Lou can do it

Friday 17 August 2001

Fulham fans across the World have been sending in their good luck messages by the thousand before Sunday's Premiership opener at Old Trafford.

And the message is simple: "Lou can do it"

Whites fans are convinced that in French striker Louis Saha they have a match winner and Saha himself is confident that he'll be more than capable of haunting Premiership defences.

Ho told Fulham Today earlier this week:

"Scoring more goals than last season is a big target for me. To be playing in the Premiership is a dream, playing against excellent players, on good pitches and in nice stadiums. The quality of players is better than the First Division, but I'm confident I can score goals at this level.

"I'm looking forward to it like everyone, and when you've got a good match to start off with, it's a pleasure to be in the side."

Bookies odds on Saha being Sunday's first goalscorer range from 5 to 7/1.



Fulham in safe hands

When Edwin van der Sar was given the task of keeping out England's finest on Wednesday night, his role turned out to be mostly that of a spectator.

The Holland goalkeeper was so underemployed he was lucky officials at White Hart Lane did not ask him to pay an admission fee.

During the 45 minutes he was on the pitch he was called on to show his class only once, when he produced a great stop to tip over Gary Neville's thunderous first-half shot.

Otherwise the 30-year-old did little more than watch the impotency of England's attack and applaud the brilliance of his own strikers.

Manchester United's Ruud van Nistelrooy, who scored one of the goals in Holland's 2-0 friendly win, was particularly impressive and Van der Sar might find Wednesday turns out to be more productive than it first appeared.

He will be between the posts at Old Trafford with his new team, Fulham, on Sunday and the recent knowledge acquired from a few days training with the striker and watching him in action might just come in handy.

"He is in very good form and good shape and it will be hard to play against him," said the former Juventus goalkeeper who Fulham signed for £7 million two weeks ago.

"It is not good for the game on Sunday that he is looking so sharp but he did that for Holland and I was very pleased for him. I expect there will be a lot of shots to deal with at Old Trafford but, of course, Fulham are not the favourites."

Van der Sar is sensible to play the underdog card for the newlypromoted team he has joined, even if it is one the stopper who previously attracted interest from United and Arsenal is not used to using.

But that does not mean that on an individual level he is particularly anxious about the task he faces. Van der Sar came up against several United players on Wednesday night and did not come out of the contest with any psychological scars.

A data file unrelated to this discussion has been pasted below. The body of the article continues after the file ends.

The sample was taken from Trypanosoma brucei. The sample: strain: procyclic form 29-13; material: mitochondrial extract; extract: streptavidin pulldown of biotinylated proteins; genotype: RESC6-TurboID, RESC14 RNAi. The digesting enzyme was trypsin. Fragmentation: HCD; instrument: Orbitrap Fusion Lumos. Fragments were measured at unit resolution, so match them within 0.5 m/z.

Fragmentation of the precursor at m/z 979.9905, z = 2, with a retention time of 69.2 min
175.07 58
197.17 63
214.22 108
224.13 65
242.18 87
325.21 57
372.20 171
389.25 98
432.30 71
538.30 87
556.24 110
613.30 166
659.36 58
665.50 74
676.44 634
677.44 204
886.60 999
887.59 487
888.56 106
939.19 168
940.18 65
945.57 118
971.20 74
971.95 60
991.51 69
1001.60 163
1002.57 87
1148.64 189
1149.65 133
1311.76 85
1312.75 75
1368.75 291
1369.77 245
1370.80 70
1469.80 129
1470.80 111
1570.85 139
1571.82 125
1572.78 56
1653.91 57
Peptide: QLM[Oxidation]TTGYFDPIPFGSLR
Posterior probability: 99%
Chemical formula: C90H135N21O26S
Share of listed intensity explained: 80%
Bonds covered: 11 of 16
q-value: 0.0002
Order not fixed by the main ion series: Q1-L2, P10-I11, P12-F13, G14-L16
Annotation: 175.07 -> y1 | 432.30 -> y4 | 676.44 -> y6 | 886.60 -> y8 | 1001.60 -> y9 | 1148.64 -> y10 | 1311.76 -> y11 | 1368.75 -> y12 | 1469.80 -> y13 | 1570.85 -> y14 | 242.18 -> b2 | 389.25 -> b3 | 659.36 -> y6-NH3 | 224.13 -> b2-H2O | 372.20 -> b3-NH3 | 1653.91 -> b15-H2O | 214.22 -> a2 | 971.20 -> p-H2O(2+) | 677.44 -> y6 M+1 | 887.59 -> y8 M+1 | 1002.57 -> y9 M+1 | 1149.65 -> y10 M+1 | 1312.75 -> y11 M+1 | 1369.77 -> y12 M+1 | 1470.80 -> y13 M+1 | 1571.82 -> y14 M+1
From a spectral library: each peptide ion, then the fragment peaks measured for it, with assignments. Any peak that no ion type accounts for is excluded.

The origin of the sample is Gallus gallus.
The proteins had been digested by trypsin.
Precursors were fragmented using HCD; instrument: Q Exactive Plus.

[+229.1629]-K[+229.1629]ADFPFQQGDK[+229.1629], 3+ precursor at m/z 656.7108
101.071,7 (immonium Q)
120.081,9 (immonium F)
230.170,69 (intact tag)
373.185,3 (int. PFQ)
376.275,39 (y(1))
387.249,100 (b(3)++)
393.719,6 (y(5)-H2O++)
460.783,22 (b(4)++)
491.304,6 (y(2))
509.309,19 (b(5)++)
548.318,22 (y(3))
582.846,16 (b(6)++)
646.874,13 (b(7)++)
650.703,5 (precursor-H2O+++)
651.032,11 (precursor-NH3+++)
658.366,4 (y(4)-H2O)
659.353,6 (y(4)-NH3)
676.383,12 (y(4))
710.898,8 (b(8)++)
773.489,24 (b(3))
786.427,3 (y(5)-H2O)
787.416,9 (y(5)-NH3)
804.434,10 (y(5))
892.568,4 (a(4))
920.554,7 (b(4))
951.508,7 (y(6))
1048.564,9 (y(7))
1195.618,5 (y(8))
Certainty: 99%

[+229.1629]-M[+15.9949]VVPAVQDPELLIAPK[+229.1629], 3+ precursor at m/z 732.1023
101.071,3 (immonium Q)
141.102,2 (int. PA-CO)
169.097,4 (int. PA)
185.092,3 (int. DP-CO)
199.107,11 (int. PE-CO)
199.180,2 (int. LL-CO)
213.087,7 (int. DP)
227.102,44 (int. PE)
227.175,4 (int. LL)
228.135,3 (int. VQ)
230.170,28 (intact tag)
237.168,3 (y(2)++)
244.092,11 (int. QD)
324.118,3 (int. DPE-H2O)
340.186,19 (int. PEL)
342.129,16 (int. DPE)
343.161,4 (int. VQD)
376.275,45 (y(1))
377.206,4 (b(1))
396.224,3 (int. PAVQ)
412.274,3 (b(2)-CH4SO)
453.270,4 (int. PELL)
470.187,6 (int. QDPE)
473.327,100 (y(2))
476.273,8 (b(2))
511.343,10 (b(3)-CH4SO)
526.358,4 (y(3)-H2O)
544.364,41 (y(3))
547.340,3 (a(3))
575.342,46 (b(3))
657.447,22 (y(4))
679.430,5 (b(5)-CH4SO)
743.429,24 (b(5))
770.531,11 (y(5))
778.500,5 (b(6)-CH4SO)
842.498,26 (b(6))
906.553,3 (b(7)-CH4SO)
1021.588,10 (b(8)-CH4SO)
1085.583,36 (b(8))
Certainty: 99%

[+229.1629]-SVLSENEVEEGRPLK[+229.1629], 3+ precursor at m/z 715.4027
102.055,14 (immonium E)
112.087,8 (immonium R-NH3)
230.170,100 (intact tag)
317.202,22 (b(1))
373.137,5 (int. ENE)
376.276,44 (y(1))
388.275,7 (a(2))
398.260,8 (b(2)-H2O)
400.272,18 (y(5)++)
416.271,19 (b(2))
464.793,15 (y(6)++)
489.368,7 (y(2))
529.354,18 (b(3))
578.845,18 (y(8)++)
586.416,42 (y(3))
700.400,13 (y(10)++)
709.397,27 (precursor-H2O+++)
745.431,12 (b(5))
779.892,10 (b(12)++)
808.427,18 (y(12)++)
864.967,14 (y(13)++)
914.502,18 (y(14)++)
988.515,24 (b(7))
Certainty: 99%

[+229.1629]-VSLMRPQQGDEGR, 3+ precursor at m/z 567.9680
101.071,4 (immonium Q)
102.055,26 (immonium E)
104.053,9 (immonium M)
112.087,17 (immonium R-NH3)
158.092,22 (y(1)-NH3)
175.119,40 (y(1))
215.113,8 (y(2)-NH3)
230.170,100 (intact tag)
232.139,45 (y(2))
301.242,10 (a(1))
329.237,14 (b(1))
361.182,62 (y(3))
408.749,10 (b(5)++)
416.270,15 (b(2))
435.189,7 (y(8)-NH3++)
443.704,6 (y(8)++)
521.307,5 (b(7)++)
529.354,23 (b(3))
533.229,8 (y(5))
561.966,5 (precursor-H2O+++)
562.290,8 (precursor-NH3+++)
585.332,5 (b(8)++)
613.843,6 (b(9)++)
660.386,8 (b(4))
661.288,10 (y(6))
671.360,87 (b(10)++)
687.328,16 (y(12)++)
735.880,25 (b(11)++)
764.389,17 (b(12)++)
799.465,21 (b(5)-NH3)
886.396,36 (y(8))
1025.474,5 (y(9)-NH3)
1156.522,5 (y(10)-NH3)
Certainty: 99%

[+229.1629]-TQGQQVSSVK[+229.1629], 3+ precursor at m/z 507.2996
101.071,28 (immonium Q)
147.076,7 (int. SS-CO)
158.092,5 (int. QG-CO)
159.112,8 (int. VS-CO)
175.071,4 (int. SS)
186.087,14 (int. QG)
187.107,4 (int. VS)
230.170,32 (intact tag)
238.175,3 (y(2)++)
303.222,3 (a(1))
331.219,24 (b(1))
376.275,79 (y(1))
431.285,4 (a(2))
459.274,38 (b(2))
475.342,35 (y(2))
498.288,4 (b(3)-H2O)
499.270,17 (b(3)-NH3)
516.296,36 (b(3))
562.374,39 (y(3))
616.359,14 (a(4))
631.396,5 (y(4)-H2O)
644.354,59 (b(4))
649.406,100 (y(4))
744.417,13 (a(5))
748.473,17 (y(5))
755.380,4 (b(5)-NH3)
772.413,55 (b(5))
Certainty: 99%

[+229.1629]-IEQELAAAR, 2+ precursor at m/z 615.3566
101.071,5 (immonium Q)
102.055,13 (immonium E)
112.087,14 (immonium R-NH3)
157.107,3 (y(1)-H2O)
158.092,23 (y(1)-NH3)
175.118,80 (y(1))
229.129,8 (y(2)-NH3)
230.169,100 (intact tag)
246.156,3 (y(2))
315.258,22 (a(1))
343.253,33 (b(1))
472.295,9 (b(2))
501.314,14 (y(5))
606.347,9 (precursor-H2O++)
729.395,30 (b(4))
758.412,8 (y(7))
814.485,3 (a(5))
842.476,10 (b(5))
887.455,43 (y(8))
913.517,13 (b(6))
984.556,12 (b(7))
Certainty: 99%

"I was happy with my own form. I made some nice saves and it was good for my self-confidence," he said. "It was the first big game in this country since I have come to play here and it is good to have a good memory."

As for the £19m Van Nistelrooy, he added: "I know Van Nistelrooy well because we have both been with the national team for the last two years. He is a nice guy with great potential in front of goal.

"He is really good and we see that all the time in training, but when I come up against him we come off about equal. He scores some past me but I save my fair share too. I do not fear him or anybody else."

So Fulham's goalkeeper is confident he can make a big contribution on his full competitive debut for the club, not least because he knows one of United's main threats so well.

His team-mate Alain Goma, however, who may be asked to mark United's Dutch striker, said he has never watched Van Nistelrooy in action and is happy not to until Sunday.

Manager Jean Tigana is also relaxed about what will be his first game in charge in the Premiership.

He may want three more players to make his squad good enough and he will be without the suspended Luis Boa Morte and Rufus Brevett on Sunday, but he did not start specific preparations for the game until today.

Tigana said: "It is not difficult to play against Manchester in the first game. I think for the players it is a fantastic opportunity.

"Also, if you lose it is not a problem. I do not like to lose but it is only the start of the season and there is a long way to go.

"We need to progress quickly and what Ipswich did last season is a good example for us. But I have only managed and played at the top level and the pressure is not a problem. I will sleep well on Saturday night.

"I have many young players and it will be a journey of discovery for me and them in the Premiership. After about 15 games it will be possible to see how good my team are.

"But I would not think of it as a success if we finished fourth from bottom this season, I would not like that. To finish around 10th would be not too bad."


Tigana rises to challenge of lifting Fulham to new heights

Jean Tigana seems to be the exception to every rule about football managers. For example, most men in charge of teams newly promoted to the Premiership would settle for seventeenth place and safety. Not the Fulham manager. "Tenth would be not too bad, and after that do as well as Ipswich or Charlton last year," he said. "Why not?" Why not, indeed?